Eight community groups are joining forces in an effort to register thousands of working-class voters of color on Long Island to encourage more people to cast their votes on Election Day, organizers said.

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Those behind the initiative have nine weeks to enlist as many potential voters as possible before Wednesday, Oct. 19, the New York State voter registration deadline, so they can be eligible to vote in the 2016 general election.

“Power belongs to the people, and we exercise it by voting,” said Shadley Hobour, an organizer with The Long Island Civic Engagement Table (LICET), a nonprofit committed to increasing civic participation in immigrant and communities of color across LI.

Voter turnout typically spikes in presidential election years and has nowhere to go but up since the 2014 mid-term elections, which saw the lowest turnout nationwide in 72 years. Congressional and New York State legislative races are also on ballots this fall.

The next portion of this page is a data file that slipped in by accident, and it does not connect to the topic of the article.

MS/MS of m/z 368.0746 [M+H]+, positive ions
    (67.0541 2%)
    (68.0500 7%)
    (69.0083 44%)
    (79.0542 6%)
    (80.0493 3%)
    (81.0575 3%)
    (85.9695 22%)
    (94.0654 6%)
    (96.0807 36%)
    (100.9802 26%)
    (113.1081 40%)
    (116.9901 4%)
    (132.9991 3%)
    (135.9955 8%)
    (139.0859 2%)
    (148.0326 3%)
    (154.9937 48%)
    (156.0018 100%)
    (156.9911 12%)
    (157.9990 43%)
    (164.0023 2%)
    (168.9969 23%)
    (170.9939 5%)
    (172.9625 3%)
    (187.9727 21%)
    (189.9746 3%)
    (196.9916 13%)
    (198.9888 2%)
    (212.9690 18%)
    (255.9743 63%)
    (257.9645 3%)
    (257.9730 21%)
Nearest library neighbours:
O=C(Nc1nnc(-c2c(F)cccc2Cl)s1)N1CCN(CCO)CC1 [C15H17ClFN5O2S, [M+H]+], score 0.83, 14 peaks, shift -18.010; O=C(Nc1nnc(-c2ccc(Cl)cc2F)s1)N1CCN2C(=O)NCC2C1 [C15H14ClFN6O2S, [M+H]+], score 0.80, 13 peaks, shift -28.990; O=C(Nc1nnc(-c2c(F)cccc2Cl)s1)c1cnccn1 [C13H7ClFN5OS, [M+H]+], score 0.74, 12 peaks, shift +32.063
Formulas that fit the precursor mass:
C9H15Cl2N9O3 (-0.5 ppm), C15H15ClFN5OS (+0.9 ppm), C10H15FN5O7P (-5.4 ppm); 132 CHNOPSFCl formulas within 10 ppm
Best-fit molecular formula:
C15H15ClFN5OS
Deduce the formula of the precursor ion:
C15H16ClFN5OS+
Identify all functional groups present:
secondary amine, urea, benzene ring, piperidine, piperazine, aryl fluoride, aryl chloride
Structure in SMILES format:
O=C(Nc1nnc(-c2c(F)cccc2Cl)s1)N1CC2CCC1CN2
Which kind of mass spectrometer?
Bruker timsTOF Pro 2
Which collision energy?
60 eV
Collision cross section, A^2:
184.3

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Although New York has historically been a liberal stronghold and Democratic presidential candidate Hillary Clinton is reportedly beating GOP rival Donald Trump in the state in recent polls, Empire State results will be closely watched, since both candidates call New York home.

Besides LICET, the Long Island voter registration drive coalition includes Make the Road NY, New York Communities for Change, SEPA Mujer, Choice For All, New York Civil Liberties Union, Planned Parenthood of Nassau County, and the League of Women Voters of Nassau County. In addition to immigrants’ rights, the groups separately advocate for a variety of issues, including women’s equality, affordable housing, workers’ rights and the environment.

“The right to vote is fundamental to the integrity and durability of our democracy,” said Jason Starr, Long Island director of the New York Civil Liberties Union.

“Public participation in voting is crucial in our democracy,” added Nancy Rosenthal, president of the League of Women Voters of Nassau County. “This partnership helps the League strive to register and educate as many people as possible.”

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Timothy Bolger is the Editor in Chief of the Long Island Press who’s been working to uncover unreported stories since shortly after it launched in 2003. When he’s not editing, getting hassled by The Man or fielding cold calls to the newsroom, he covers crime, general interest and political news in addition to reporting longer, sometimes investigative features. He won’t be happy until everyone is as pissed off as he is about how screwed up Lawn Guyland is.